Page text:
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Miriam Leder[needs IPA] (born January 26, 1952) is an American film and television director and producer noted for her action films and use of special effects.[1] She was the first female graduate of the AFI Conservatory, in 1973.

Mimi Leder
Mimi Leder at the 75th Annual Peabody Awards for The Leftovers.jpg
Leder at the 75th Annual Peabody Awards
Miriam Leder

(1952-01-26) January 26, 1952 (age 67)
EducationAFI Conservatory
OccupationFilm director, film producer, script supervisor
Years active1976–present
Spouse(s)Gary Werntz
ChildrenHannah Leder


Early lifeEdit

Leder was born in New York City in 1952, the daughter of Etyl, a classical pianist, and Paul Leder, a director, producer, actor, writer, and editor of such films as My Friends Need Killing, Attack of the Giant Horny Gorilla, and Dismember Mama.[2][3] Leder was raised in Los Angeles, in a Jewish home. Her mother is a Holocaust survivor from Brussels, Belgium, who was interned at Auschwitz.[4] During childhood, her father, a low-budget independent filmmaker, introduced Mimi and her siblings to film production. Her father often dropped her off at the cinema to watch the latest films. Leder states that one of the first films that had an impact on her was Federico Fellini's 8 1/2.[2] Having worked for the majority of her life in film gave her the skill and confidence to be the first woman accepted into the AFI Conservatory. She studied cinematography but enjoyed working with actors and telling stories.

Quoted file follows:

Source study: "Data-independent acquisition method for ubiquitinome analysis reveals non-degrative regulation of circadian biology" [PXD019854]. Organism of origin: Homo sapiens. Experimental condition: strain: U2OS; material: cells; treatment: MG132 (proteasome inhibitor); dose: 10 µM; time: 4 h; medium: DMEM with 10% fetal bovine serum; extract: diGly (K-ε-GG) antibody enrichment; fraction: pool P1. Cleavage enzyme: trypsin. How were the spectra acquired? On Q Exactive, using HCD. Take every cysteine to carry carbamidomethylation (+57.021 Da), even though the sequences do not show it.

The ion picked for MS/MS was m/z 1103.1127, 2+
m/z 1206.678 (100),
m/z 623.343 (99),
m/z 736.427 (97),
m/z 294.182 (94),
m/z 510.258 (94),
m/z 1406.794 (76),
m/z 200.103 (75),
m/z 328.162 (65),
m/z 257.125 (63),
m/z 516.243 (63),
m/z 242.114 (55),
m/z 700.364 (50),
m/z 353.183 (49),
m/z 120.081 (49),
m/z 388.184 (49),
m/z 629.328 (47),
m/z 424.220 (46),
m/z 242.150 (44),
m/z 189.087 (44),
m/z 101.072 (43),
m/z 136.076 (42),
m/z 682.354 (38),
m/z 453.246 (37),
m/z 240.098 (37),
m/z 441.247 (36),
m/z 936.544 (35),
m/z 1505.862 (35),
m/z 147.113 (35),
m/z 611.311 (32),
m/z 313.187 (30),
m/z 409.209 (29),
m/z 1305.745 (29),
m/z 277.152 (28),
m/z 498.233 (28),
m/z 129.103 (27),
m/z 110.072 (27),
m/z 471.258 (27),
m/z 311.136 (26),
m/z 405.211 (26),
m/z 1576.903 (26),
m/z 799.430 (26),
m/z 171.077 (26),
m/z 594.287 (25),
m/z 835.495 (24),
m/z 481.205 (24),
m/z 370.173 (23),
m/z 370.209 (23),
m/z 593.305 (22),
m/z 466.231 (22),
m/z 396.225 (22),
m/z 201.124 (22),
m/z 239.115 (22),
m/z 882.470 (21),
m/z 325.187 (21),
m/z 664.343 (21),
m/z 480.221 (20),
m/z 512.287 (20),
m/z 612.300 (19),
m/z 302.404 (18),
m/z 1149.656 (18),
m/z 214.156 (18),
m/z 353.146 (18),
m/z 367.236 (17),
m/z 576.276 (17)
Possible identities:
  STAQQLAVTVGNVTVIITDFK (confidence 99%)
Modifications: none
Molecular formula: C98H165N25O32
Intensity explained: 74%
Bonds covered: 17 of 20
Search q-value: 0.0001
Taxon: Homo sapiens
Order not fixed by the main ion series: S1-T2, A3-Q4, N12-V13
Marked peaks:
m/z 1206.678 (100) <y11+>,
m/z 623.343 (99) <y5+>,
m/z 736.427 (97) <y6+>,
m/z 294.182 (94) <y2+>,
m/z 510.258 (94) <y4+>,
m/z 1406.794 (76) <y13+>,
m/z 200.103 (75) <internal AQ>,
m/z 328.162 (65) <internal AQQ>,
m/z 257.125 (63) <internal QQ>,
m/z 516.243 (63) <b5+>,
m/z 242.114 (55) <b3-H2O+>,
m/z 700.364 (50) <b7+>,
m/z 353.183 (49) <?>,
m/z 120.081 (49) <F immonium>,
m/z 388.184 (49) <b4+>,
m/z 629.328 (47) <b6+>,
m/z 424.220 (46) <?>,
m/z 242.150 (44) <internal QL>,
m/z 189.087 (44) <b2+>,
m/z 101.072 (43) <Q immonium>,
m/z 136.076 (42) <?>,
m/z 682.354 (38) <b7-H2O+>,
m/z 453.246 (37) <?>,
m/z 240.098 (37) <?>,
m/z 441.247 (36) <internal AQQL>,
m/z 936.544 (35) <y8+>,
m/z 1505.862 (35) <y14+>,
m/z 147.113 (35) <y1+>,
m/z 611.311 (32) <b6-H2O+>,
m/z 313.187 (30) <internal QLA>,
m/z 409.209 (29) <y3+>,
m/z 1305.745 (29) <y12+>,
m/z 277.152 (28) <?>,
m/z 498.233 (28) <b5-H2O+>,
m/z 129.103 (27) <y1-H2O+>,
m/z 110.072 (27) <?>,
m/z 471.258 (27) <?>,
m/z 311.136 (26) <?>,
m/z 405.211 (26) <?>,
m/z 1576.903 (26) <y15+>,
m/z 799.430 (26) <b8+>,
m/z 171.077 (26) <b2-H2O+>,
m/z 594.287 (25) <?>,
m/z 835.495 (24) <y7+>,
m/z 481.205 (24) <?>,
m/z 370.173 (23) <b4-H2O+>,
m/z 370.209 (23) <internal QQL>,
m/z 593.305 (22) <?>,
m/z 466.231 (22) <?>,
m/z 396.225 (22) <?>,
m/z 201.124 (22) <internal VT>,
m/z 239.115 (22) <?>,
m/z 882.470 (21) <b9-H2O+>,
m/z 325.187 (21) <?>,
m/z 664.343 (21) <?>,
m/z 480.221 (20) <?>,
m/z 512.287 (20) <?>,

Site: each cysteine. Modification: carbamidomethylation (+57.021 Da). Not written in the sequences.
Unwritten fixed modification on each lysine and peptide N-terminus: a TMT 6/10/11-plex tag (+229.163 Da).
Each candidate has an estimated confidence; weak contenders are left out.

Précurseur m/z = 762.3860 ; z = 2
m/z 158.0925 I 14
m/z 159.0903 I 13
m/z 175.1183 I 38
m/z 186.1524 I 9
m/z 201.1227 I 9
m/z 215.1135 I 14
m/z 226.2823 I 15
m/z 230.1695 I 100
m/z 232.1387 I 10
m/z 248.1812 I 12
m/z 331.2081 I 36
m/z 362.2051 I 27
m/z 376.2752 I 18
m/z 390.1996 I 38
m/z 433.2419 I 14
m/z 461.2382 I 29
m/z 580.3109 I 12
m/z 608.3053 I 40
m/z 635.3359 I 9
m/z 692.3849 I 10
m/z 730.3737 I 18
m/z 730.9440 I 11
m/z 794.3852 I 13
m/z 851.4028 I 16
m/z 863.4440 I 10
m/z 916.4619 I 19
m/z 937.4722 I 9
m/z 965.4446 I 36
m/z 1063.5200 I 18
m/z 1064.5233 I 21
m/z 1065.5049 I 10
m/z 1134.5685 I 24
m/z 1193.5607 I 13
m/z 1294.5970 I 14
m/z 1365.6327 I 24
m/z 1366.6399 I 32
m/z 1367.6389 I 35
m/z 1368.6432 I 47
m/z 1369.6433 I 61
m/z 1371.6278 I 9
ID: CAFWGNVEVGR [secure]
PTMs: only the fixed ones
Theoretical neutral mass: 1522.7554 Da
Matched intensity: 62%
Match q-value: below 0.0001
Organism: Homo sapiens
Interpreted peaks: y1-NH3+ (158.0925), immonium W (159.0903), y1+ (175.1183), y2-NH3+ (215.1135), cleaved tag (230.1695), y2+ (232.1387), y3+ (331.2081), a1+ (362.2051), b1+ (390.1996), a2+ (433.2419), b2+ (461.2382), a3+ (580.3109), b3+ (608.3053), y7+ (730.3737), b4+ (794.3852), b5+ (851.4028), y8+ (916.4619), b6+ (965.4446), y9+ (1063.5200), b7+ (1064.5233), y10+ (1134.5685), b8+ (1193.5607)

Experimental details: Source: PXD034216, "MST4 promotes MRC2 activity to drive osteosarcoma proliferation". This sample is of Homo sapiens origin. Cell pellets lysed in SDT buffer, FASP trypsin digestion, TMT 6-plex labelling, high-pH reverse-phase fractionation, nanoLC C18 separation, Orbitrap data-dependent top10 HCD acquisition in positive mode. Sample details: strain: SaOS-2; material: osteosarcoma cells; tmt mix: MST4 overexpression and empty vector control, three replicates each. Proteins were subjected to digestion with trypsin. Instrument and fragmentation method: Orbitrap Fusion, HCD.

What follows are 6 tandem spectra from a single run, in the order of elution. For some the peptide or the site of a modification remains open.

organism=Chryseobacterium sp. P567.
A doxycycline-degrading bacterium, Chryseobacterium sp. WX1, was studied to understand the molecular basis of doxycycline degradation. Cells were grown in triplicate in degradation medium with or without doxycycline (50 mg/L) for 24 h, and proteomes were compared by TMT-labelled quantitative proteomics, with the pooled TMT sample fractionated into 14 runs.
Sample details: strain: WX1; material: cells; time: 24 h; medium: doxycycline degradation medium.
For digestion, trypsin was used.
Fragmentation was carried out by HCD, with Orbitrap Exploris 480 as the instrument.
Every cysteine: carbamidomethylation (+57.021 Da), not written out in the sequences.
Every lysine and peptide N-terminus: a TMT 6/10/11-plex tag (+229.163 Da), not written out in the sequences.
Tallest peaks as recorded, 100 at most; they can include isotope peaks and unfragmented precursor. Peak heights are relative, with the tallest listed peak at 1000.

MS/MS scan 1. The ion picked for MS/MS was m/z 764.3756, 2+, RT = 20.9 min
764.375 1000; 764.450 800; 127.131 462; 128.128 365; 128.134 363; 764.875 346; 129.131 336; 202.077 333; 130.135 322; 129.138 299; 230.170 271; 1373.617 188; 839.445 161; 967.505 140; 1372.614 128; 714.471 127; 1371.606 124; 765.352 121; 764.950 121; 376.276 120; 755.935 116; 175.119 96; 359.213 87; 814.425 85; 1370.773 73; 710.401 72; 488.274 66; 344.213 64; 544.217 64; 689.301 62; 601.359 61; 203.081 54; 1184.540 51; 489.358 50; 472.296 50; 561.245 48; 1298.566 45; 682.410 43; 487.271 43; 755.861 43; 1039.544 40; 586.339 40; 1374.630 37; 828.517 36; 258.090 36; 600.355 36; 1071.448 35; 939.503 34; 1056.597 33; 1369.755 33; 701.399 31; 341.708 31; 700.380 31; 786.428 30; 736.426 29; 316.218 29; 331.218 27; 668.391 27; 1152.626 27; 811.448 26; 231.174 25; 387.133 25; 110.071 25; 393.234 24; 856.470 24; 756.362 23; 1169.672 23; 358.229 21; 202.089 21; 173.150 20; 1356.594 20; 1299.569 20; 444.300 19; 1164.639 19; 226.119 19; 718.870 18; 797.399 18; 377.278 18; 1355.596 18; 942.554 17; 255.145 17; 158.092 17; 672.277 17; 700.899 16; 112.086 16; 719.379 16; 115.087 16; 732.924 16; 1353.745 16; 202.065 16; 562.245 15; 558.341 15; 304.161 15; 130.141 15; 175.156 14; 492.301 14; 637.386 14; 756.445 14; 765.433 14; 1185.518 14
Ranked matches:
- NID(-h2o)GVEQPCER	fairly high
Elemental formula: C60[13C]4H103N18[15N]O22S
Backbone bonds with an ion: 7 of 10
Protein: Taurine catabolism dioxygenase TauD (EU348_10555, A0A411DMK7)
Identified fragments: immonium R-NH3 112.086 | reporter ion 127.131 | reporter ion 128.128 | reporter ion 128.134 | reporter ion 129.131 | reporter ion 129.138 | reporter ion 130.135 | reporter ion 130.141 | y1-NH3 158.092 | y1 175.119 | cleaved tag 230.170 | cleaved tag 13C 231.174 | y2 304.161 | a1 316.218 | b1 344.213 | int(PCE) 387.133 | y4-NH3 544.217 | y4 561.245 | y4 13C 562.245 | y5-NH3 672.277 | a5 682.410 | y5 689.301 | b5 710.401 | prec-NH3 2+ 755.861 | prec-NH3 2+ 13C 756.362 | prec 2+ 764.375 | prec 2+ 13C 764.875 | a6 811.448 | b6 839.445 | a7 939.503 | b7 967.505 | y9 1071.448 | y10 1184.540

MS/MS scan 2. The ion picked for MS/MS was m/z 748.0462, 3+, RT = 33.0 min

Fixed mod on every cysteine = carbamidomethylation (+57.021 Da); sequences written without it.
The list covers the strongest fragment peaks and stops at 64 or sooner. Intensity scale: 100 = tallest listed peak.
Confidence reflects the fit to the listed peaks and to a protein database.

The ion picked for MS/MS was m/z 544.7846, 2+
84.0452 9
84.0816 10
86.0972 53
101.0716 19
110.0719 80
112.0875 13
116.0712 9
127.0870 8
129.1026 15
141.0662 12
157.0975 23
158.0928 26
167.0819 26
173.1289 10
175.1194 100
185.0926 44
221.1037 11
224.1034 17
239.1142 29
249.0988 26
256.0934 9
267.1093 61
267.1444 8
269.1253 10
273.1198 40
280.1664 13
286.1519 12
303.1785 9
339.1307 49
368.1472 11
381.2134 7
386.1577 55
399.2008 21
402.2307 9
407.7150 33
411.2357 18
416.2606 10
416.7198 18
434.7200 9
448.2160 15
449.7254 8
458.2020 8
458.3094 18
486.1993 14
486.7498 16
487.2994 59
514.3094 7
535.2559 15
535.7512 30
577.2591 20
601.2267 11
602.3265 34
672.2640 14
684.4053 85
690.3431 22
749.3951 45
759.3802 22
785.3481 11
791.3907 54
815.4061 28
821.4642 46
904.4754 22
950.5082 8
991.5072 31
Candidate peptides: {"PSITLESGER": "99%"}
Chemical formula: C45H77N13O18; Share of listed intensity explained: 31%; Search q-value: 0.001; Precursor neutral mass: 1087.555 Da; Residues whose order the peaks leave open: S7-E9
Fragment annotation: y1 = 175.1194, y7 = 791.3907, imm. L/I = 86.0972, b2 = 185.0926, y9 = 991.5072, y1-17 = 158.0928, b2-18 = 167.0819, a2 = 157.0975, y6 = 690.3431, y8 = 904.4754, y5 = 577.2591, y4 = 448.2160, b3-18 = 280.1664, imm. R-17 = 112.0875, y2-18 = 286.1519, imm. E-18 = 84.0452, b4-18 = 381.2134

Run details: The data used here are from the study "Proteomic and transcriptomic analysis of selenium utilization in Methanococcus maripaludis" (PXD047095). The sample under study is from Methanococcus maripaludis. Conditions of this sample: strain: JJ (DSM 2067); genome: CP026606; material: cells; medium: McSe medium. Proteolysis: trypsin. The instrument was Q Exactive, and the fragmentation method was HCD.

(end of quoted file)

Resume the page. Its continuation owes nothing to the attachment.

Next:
Film careerEdit

Leder began her career as a script supervisor on a string of films, including Spawn of the Slithis (1978), Dummy (1979), The Boy Who Drank Too Much (1980), and A Long Way Home (1980), before moving on to the TV series Hill Street Blues (1981). After making a short film, Short Order Dreams, written and funded by her father Paul,[5] she screened it for Steven Bochco, creator of Hill Street Blues, and his friend Gregory Hoblit who hired her to direct an episode of L.A. Law.